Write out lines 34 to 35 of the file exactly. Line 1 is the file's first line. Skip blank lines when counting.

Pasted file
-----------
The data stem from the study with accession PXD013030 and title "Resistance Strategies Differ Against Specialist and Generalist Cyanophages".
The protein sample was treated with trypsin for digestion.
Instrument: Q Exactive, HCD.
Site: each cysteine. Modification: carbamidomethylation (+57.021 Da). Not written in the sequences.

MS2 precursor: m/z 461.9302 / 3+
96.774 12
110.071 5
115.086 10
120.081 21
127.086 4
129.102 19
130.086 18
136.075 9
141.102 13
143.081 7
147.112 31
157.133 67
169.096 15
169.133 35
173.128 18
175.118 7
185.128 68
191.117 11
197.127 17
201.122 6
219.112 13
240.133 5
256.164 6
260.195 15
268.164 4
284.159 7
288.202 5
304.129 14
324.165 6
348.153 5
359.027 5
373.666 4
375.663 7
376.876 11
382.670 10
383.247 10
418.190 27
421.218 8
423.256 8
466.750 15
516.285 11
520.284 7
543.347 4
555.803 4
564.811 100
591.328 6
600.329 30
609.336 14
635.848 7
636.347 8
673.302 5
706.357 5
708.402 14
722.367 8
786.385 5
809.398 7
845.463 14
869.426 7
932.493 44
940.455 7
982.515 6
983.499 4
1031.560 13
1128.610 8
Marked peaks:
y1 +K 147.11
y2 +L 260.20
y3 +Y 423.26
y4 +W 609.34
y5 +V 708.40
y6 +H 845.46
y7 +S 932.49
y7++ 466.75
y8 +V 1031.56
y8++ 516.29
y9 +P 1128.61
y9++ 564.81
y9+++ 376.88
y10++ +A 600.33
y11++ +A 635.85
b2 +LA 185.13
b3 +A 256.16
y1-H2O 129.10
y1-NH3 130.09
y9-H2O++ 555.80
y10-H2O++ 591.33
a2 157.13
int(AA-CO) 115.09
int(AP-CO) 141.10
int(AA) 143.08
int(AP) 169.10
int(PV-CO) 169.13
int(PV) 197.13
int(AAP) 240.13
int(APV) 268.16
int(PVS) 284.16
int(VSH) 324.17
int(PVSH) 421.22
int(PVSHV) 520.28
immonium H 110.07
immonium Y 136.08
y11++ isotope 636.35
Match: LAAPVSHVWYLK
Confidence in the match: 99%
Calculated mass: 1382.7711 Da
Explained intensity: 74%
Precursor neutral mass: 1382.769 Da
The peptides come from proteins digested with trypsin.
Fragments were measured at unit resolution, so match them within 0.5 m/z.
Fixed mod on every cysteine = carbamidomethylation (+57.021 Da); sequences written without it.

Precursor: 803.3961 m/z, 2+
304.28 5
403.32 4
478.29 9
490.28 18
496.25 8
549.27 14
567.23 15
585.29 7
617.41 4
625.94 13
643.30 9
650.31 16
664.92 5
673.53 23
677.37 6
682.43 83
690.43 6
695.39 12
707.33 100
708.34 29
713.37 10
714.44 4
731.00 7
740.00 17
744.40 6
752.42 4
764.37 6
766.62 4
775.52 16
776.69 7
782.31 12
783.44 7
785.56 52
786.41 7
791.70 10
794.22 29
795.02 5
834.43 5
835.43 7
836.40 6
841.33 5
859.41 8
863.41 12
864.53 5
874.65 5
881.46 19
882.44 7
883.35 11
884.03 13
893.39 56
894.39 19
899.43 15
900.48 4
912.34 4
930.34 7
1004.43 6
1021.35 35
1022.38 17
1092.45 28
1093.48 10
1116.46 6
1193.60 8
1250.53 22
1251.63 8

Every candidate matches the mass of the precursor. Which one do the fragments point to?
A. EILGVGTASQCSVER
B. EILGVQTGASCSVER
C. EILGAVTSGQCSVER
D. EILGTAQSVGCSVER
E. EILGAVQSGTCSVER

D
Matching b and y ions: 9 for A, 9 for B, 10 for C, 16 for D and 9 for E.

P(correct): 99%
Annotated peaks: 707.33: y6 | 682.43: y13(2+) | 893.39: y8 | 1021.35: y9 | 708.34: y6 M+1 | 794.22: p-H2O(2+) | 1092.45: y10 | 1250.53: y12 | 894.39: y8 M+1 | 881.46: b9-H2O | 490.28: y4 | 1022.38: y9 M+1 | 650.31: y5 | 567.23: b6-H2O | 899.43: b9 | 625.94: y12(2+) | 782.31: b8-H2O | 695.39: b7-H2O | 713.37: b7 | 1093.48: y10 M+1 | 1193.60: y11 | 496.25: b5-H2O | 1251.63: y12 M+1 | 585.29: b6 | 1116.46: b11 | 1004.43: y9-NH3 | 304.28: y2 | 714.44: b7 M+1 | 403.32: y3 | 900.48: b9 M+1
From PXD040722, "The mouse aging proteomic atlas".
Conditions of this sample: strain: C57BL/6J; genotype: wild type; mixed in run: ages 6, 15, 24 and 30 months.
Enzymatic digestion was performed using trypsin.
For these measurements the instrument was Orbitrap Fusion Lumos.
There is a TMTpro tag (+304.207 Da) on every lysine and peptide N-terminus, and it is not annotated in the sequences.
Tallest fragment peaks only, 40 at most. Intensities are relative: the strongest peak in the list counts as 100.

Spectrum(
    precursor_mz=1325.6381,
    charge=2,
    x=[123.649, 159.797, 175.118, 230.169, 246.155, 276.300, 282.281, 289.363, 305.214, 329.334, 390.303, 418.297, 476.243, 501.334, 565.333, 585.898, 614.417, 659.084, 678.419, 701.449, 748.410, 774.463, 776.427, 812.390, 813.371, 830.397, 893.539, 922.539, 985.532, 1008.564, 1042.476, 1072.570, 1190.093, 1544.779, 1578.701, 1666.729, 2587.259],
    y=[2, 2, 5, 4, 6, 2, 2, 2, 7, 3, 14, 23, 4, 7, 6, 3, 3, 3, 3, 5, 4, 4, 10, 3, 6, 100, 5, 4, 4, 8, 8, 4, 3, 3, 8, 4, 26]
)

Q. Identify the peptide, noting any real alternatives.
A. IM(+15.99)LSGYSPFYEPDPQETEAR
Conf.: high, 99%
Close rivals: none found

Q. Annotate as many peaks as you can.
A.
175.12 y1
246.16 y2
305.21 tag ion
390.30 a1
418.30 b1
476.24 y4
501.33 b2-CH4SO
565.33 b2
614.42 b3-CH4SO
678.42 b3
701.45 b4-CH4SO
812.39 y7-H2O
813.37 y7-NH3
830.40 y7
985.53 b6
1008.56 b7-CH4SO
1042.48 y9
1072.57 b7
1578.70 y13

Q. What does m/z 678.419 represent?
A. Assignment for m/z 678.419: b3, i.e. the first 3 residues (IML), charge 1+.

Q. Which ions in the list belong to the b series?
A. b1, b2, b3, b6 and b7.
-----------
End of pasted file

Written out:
324.165 6
348.153 5